Research into a circular facing brick
Last year, Circular Flanders and OVAM launched a targeted call for circular building economy. This grant call sought to encourage experimentation in innovative construction projects that apply the principles of circular construction. Sogent submitted the project A Circular Facing Brick for DING with five partners, notably AGB Kunsten en Design (Design Museum Gent), TRANS architectuur I stedenbouw & Carmody Groarke, Caluwaerts & Uytterhoeven, StoneCycling and KU Leuven, Faculty of Architecture. The project for a circular facing brick for DING involves a research process at the material technical level and at the legal level.
Two materials research projects are currently running simultaneously, one with StoneCycling from Amsterdam (NL) and one with Local Works Studio from East Sussex (UK) and BC Materials (BE). Both have a different approach to making a circular brick, which makes the research process particularly interesting. StoneCycling focuses on baked facing bricks, with a recipe consisting of 40% clay and 60% waste material. This is quite a challenge, because a brick made from waste material is usually dark in colour. The whiter the stone, the less polluted material can be added. Local Works Studio and BC Materials make facing bricks based on lime and earth. The bricks are pressed instead of baked. This significantly reduces the CO2 level during the production process and the entire lifetime of the bricks.
Our ambitions for the circular facing brick for DING are high: we have a facing brick in mind that is pale in colour, has a certain texture and incorporates a proportion of waste material - preferably from Ghent - as its raw material.
Both circular facing brick types will be subjected to lab tests to verify compliance with requirements such as frost resistance and strength. This will determine whether or not the bricks obtain certification. The use of such innovative materials in the context of public procurement rules is also being examined from a legal point of view.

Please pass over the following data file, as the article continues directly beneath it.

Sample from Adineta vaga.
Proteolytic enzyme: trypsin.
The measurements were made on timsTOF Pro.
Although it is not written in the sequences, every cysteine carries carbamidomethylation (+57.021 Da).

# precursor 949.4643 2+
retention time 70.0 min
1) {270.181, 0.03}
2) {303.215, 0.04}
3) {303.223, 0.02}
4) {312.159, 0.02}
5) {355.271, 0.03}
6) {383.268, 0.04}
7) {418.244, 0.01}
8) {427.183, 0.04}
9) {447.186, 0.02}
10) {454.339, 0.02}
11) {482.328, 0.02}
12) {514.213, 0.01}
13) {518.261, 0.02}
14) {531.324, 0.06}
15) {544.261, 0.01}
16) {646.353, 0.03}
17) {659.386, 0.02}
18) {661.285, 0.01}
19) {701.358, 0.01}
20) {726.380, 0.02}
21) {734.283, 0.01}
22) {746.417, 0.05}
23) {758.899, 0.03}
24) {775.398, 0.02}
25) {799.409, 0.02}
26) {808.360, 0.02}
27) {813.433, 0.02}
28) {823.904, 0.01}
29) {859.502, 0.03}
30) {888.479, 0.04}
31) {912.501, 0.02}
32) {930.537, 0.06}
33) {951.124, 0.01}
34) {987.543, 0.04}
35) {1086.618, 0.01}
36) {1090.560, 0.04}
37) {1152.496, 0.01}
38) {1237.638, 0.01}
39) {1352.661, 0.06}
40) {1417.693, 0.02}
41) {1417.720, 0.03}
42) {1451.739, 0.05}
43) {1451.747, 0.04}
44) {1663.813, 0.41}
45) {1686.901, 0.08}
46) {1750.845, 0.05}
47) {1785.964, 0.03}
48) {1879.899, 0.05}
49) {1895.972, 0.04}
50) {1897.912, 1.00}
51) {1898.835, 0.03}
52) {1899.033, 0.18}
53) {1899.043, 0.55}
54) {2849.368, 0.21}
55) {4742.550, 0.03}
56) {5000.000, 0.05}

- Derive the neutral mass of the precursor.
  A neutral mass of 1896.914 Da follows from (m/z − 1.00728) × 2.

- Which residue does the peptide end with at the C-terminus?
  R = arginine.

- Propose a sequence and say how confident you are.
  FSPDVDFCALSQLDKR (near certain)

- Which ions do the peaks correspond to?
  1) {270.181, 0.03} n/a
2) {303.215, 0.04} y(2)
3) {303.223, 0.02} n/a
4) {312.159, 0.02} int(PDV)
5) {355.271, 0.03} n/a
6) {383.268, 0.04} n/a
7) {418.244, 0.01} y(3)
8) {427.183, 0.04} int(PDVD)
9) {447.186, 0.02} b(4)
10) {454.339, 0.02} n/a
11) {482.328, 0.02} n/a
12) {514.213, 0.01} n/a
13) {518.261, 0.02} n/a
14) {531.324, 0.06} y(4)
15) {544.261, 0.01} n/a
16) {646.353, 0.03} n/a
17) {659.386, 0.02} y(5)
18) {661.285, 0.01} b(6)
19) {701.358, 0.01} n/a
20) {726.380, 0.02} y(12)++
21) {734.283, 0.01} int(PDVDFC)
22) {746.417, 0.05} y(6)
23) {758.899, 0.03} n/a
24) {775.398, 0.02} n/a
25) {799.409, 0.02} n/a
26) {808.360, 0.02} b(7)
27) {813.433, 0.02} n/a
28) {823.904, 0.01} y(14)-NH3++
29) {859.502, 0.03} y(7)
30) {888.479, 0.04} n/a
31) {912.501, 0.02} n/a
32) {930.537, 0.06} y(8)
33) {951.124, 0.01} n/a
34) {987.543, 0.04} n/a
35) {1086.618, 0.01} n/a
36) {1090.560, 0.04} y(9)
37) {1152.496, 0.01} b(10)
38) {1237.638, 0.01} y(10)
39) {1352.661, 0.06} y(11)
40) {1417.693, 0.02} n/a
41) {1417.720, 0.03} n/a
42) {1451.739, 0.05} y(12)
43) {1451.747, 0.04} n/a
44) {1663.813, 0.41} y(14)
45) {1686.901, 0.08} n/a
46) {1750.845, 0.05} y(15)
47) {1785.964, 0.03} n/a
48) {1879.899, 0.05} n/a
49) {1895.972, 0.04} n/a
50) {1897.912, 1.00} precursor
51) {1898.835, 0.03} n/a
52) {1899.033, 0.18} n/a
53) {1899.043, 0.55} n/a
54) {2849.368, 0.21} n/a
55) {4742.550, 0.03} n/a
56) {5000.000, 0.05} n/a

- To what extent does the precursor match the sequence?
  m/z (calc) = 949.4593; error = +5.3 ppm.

Circular facing bricks
For you, by you
Design Museum Gent is part of the community, which is why the museum is involving everyone in the way the new building works. It is a shift away from the conventional museum concept where one-way traffic of knowledge predominates. Everyone can help design part of the programme and the collections. By the time the new building opens, a substantial part of the digitised collection will be ready for an interactive journey of discovery through the world of design. This allows the visitor to make an in-depth analysis of the techniques, materials and parts of an object. And there is room for your own story surrounding the museum collection.
The museum will close on 7 March 2022 for the renovation works, but not without first showing in detail exactly what DING will look like. On 9 October 2021 the exhibition DING will open, in which the architects will explain their vision and the design process, using striking scale models.
The museum will also stage one last party on the eve of the extension project. And who better to link the party to than Muller Van Severen, who this year are celebrating 10 years of collaboration as a designer duo. Through their own work of the past decade, they enter into dialogue with pieces of the museum’s collection.
During the closing period, the museum will continue its sustainable and targeted programming. The collection and activities will remain visible through collaborations with other museums, educational institutions and partners. The museum will set up several longer projects with designers. The outcome of these projects will be displayed in DING when it reopens. The closing period is thus an experimental phase in which the museum takes a first step towards the future operation of DING.
The scale model will be on display from 11 June 2020 in the DING Vitrine in Drabstraat. On 15 July it will move to the museum, where it will also be on display for everyone free of charge.
The project costs a total of ± 15 million euros (including fees, VAT, studies, coordination, price revision, unforeseen costs, etc.). The largest part will be financed by the city. The Flemish Government is supporting the project with almost 3 million FoCI funds. A dossier was also submitted to the Flanders Heritage Agency.
ARCHITECTURE TEAM | TRANS architectuur I stedenbouw, Carmody Groarke and RE-ST architectenvennootschap
PROJECT OWNER | sogent in collaboration with Design Museum Gent
ADVISORS | Ney & Partners, Studiebureau Boydens, Daidalos Peutz, NDVR
WITH THE SUPPORT OF | Flanders, the City of Ghent, Circular Flanders, AGB Kunsten en Design, FOCI